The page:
Meeting with the Psychologist

1_Messy-Desk-More-Creative-750x400This is about to get real, my weight loss surgery.  We make up all sorts of scenarios in our minds about how it’s going to be.  Here was some of the inner dialogue that raced through my mind before my meeting with Dr. Klein.  “What will I have to say for him to disqualify me for surgery?” “Oh boy, I hope I don’t say something stupid.”  I made it to my appointment a few minutes early, rode the elevator to the 7th floor and as I looked inquisitively out of the elevator toward Dr. Klein’s office, a man was standing just outside and because I must have looked disoriented and lost, said, “Where are you headed?” He guided me to Dr. Klein’s office.  As I arrived there was a clipboard of paperwork to fill out. Oh, yay! Then a questionnaire on a scale of 1-5, which related to my quality of life ranging from activities to relationships.  As I was taking it, I was worried that I was psyching myself out about how I should answer the questions on the scale, but finally decided to go with my gut instinct.   As it turned out, as I walked into his office, the man at the elevator who guided me to Dr. Klein’s office, was Dr. Klein himself.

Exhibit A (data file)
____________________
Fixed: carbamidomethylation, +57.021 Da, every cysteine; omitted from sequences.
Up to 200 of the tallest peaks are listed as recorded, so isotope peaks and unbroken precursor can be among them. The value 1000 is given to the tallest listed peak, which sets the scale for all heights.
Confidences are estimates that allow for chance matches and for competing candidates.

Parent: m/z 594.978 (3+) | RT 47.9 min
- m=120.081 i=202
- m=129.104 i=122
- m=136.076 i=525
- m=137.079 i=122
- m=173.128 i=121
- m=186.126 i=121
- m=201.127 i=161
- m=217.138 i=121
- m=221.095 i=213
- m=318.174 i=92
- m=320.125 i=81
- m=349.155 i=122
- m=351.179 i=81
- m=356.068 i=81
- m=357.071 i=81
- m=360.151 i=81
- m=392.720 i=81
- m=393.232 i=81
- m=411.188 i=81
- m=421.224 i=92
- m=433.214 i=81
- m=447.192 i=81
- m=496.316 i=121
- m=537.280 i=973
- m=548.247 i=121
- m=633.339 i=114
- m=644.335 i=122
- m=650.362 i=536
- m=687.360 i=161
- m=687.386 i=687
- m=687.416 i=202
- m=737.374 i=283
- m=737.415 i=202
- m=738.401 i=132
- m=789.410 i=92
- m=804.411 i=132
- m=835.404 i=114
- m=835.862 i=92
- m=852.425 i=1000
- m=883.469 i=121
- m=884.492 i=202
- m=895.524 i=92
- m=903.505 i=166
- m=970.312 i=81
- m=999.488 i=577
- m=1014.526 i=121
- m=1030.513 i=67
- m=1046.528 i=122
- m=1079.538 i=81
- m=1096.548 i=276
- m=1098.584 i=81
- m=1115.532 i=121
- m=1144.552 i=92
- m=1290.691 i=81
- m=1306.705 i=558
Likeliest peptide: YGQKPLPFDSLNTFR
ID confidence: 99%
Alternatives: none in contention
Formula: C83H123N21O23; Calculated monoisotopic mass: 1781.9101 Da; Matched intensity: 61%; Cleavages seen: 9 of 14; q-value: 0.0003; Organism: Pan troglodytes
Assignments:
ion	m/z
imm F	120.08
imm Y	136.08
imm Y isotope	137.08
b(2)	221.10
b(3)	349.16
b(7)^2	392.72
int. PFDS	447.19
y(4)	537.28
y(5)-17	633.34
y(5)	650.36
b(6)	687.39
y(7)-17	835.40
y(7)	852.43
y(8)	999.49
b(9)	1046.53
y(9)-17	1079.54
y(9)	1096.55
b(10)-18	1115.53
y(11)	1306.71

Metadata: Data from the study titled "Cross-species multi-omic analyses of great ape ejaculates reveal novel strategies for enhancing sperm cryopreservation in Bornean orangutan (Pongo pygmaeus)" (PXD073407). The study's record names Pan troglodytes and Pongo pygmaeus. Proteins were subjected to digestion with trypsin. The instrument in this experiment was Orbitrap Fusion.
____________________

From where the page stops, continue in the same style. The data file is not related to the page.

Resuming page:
He put me at ease right away, with his less-than-tidy paperwork habits.  It seemed like he’s the kind of guy to keeps everything, because someday he might use it. Or, maybe he’s just so busy focusing on patients he doesn’t have time to sort through the paper on his desk, or in the water damaged box on the floor with heaping papers spilling out.  Regardless, as I sat in the 1992 Lazy Boy rocking chair, ready to be barraged with questions about my history, I suddenly felt like a little girl again.  My feet weren’t touching the floor and somehow this made me feel small.  Maybe this was another element in his office to make me feel at ease?  Ironically, in the midst of feeling small, I felt comfortable at the same time.